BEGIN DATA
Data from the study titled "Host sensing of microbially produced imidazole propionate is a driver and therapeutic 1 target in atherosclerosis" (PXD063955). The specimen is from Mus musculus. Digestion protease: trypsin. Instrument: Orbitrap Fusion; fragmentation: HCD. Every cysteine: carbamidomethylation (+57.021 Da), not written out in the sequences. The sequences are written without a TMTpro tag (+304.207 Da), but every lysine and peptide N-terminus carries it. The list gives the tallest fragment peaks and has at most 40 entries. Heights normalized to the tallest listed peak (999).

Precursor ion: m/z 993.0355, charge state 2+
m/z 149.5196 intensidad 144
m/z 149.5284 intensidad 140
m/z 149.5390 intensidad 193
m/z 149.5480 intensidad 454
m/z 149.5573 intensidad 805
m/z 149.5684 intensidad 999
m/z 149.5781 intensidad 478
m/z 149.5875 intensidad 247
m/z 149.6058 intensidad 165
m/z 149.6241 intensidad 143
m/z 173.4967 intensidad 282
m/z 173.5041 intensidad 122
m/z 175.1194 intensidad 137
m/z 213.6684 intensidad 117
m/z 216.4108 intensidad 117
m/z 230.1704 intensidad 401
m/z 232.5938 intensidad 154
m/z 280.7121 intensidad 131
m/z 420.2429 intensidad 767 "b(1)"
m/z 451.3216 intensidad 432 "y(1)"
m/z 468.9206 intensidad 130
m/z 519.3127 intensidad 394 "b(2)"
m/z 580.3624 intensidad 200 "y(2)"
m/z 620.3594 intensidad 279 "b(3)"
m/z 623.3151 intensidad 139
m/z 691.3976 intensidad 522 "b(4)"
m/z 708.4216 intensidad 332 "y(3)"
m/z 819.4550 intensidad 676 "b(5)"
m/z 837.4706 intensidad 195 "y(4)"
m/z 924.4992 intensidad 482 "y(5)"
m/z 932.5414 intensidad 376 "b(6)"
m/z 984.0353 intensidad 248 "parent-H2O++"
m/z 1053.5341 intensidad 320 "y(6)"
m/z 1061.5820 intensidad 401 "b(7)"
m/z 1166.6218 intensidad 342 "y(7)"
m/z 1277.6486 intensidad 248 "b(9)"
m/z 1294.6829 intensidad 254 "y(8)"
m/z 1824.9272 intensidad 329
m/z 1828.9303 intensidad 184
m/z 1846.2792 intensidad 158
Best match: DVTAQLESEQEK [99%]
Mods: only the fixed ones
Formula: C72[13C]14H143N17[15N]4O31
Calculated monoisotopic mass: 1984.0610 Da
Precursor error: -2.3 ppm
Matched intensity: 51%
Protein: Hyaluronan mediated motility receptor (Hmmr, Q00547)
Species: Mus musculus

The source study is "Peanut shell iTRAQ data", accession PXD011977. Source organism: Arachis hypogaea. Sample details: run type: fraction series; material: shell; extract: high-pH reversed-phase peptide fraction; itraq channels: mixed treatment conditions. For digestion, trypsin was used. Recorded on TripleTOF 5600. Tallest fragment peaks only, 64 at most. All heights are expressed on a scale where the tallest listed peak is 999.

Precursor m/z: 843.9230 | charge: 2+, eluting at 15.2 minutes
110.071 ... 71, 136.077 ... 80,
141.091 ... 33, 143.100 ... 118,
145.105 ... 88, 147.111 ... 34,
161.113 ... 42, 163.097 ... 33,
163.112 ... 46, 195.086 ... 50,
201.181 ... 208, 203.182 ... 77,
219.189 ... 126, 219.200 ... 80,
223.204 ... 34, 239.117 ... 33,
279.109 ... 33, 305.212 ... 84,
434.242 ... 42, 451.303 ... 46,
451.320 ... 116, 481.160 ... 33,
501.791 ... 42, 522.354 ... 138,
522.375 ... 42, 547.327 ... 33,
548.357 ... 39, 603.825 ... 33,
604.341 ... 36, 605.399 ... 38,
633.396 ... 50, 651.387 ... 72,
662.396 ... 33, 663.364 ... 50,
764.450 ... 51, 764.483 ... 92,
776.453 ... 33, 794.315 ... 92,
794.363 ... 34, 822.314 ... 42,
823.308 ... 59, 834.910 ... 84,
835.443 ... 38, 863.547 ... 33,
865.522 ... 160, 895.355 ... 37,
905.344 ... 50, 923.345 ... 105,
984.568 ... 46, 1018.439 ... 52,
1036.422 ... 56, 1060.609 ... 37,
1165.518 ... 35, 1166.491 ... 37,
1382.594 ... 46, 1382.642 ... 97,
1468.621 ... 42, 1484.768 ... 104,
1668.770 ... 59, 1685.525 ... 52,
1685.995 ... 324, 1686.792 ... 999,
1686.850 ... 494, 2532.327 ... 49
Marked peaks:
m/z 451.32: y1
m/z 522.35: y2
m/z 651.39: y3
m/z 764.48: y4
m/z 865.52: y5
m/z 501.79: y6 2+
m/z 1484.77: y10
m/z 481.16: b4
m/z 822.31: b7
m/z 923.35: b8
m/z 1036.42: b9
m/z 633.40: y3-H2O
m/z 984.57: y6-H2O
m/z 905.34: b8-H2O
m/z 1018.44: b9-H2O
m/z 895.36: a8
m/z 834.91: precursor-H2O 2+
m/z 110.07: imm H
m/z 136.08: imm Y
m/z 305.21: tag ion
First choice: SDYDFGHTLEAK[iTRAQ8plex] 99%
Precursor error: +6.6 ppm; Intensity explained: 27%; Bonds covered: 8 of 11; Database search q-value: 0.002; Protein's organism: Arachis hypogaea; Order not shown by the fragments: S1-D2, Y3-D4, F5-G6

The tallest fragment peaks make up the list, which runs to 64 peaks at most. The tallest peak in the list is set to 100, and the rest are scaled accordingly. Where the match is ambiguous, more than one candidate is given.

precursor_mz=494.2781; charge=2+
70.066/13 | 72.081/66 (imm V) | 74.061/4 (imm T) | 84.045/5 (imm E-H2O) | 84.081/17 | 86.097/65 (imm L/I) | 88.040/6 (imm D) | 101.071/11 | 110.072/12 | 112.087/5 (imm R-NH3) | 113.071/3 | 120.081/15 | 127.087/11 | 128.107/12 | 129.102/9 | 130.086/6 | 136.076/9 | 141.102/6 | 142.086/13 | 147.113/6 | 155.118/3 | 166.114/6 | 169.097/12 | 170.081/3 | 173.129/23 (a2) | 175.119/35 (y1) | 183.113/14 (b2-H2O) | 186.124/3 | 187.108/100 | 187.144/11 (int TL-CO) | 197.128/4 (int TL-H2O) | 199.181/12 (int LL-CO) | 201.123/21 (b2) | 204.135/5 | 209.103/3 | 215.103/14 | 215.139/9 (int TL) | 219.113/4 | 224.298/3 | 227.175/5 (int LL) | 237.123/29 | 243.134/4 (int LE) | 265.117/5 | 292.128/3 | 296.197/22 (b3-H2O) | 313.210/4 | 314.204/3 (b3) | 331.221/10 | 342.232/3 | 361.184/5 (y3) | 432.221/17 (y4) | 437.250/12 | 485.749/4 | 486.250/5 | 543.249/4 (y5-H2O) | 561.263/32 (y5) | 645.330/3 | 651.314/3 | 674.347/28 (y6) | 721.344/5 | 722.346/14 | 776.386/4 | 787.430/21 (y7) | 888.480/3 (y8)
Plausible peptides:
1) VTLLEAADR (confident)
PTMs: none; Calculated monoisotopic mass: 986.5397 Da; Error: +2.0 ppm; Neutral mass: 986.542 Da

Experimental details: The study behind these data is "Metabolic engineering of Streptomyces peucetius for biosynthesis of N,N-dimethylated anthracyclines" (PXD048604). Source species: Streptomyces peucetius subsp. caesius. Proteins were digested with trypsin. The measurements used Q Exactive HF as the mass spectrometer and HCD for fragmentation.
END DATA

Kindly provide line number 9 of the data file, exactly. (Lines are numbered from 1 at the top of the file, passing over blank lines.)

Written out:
m/z 149.5781 intensidad 478